Chateaux, Caves, Abbeys and Museums

The Dordogne area is rich in medieval heritage and offers a wide variety of historical sites to discover.

Magnificent chateaux

Not many parts of France can boast as many castles or ‘chateaux’ as the Dordogne Périgord. The first chateaux in the Dordogne were constructed in the 10th Century and were more like small fortresses, useful as vantage points. From the 14th Century these buildings had the addition of courtyards and turrets and became the traditional style of chateaux we see today.

At Beynac-et-Cazenac, the Chateau de Beynac dominates the landscape, situated high above the Dordogne and is accessible by a steep footpath or via a detour through the pretty little village.  Beynac was a French bastion during the Hundred Years’ War and glowering opposite it on the south bank is the fortress of Castelnaud, intermittently an English stronghold.  Both castles provide superb views.

Close by is the fairytale Château des Milandes which has an intriguing history. Originally built by the Lord of Castelnaud as a gift for his wife, it was converted after World War II into a home to the many adopted children of the American twenties jazz singer and cabaret artiste Josephine Baker.

Monbazillac, famous for its romantic château, and even more so for its sweet white wine that is the classic accompaniment to foie gras, is now the home to the most important wine cooperative of the area and is a perfect setting in which to taste the different wines of the region.  Château de Biron, south of Monpazier was built as a fortress in 11th Century but rebuilt in several different styles over time, and had remained in the same family for no fewer that 24 generations until just before World War II.  It boasts a 24 metre long kitchen and a torture chamber!  It has splendid views including over Monpazier which belonged to the Lords of Biron.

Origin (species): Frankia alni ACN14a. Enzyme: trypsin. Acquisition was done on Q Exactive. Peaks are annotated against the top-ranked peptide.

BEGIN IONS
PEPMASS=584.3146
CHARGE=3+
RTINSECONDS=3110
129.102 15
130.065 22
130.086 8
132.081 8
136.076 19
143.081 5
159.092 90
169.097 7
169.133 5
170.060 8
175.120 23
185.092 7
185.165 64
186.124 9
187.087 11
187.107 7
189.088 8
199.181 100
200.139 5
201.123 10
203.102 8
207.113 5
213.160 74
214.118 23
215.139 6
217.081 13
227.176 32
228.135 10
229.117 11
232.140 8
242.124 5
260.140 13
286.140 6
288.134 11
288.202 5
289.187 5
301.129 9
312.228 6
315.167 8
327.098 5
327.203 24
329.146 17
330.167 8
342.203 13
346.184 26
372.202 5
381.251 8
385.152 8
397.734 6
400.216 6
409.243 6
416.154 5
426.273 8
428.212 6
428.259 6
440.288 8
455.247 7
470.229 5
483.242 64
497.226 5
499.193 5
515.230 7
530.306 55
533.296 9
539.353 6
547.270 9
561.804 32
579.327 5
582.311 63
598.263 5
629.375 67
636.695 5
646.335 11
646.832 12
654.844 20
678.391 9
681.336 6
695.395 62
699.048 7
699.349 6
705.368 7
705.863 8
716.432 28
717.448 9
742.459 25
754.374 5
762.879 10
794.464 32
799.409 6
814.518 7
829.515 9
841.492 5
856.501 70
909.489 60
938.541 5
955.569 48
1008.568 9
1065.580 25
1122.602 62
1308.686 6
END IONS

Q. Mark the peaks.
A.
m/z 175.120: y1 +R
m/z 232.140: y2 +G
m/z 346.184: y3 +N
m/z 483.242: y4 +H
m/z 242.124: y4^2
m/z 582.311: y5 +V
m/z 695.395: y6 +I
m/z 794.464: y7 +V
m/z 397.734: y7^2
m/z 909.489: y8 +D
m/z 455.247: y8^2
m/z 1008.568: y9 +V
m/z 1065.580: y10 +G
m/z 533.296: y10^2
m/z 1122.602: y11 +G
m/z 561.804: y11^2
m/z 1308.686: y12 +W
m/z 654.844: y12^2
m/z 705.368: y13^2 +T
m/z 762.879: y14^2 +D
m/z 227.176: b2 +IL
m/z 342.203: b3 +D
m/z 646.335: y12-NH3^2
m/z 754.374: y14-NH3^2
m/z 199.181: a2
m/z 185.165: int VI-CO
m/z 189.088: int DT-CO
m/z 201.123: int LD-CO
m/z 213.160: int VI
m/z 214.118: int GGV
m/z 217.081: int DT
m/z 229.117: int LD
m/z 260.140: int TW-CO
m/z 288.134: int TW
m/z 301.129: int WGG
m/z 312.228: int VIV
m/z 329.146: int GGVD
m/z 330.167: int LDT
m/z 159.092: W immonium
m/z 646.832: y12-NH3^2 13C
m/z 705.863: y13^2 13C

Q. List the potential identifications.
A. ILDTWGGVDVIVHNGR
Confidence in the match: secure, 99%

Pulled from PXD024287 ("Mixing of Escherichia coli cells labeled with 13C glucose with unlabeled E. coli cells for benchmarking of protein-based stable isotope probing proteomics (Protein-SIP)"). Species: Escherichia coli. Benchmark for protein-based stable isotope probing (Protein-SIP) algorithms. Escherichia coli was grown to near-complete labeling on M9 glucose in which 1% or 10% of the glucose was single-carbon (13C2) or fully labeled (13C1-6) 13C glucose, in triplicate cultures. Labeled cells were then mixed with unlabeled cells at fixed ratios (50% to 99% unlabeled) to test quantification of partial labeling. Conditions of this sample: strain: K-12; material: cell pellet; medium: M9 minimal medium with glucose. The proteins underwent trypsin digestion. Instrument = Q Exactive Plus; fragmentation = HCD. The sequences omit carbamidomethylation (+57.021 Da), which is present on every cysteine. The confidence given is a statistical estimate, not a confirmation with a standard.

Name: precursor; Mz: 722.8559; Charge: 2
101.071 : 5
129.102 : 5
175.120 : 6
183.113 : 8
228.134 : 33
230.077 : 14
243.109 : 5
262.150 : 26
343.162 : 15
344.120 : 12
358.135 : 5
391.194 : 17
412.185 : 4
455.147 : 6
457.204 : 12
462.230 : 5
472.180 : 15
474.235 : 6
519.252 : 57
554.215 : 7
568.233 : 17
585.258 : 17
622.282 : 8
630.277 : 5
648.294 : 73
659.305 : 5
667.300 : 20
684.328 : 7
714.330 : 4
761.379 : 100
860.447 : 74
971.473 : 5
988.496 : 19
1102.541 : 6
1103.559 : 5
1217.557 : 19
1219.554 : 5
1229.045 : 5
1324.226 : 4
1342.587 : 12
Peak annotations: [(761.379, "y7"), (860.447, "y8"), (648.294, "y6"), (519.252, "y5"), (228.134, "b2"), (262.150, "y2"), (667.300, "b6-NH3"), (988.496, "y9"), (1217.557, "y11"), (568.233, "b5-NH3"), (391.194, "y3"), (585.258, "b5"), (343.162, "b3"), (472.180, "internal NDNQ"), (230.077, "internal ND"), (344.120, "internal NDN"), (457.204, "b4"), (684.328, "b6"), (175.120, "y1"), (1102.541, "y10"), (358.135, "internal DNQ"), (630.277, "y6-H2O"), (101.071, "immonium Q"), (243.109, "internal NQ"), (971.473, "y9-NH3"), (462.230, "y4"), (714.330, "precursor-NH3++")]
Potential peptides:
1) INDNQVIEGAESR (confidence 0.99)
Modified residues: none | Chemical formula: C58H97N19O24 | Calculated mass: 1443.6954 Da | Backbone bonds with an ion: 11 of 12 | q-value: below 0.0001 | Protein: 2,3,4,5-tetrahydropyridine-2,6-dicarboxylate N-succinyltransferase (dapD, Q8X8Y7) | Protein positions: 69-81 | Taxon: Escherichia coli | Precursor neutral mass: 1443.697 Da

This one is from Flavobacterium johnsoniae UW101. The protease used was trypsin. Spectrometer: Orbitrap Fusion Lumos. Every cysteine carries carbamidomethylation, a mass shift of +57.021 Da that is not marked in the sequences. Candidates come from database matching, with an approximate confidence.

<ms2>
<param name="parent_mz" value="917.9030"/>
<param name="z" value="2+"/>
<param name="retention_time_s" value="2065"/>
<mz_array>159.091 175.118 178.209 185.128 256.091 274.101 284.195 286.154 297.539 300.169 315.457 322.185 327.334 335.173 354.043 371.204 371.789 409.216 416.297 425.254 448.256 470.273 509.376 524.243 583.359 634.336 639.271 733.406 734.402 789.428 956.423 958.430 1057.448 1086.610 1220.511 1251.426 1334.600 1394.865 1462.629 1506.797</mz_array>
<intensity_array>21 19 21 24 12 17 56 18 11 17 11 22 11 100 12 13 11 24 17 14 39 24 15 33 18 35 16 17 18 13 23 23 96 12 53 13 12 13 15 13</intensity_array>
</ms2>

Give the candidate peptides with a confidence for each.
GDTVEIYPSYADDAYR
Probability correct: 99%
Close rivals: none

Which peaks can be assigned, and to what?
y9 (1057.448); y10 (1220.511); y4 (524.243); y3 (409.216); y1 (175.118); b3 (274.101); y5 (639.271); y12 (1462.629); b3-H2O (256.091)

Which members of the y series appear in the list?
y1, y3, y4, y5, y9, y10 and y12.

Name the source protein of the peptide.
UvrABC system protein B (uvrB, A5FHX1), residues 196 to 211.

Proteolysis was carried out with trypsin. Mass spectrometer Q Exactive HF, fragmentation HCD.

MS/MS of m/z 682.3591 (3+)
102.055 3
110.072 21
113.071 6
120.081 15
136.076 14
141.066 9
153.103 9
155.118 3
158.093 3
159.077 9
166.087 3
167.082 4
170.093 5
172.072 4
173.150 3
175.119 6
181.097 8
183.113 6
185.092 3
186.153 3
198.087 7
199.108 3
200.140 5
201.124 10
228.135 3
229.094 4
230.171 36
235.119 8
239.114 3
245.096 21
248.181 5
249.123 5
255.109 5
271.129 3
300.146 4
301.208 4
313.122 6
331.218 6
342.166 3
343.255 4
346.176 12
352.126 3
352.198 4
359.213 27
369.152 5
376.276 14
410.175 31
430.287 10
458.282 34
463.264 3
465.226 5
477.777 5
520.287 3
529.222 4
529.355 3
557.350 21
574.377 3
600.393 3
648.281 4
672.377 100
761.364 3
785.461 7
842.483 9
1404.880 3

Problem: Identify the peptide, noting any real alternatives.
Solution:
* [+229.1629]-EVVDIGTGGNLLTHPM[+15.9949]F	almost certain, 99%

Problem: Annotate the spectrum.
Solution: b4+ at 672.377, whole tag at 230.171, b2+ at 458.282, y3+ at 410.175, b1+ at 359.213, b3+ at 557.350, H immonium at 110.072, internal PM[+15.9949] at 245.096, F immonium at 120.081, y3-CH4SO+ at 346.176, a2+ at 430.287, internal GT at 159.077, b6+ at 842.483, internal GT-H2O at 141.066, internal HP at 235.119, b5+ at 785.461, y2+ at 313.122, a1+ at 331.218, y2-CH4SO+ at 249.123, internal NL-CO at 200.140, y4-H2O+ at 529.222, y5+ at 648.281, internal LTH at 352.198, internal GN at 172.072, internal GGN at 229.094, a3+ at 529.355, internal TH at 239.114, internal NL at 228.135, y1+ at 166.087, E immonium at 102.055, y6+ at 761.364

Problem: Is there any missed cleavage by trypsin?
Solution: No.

The Chateau de Lanquais is a fully furnished chateau, part medieval but with a magnificent renaissance palace which was later added by the same craftsmen who built the Louvre.  Sumptuous apartments, enormous fireplaces and kitchens are all to be seen.


Visit the UNESCO World Heritage Sites of the abbey and cloisters at Cadouin just 2km away and then continue onto the abbey at St Avit Senieur following the pilgrim Route to Compostelle.


Wonder at the 20,000 year old cave paintings at Lascaux, the ‘Cathedral of Crystal’ at Proumeyssac, the ice-age cave art at Bara-Bahau and the rare crystalline formations at Grottes de Maxange nearby in Le Buisson de Cadouin.


The region’s museums preserve proud memories where you can discover the history of rivers and waterways, wine growing, walnuts, tobacco and chestnuts.  Discover the history of mankind itself at the National Prehistory Museum at Les Eyzies de Tayac.  Demonstrations and classes are held at the Filature at Belves where you can learn about all sorts of woollen skills, including felt making and buy hand made items in the boutique.  At the Paper Mill at la Rouzique à Couze Saint Front you can even make your own paper!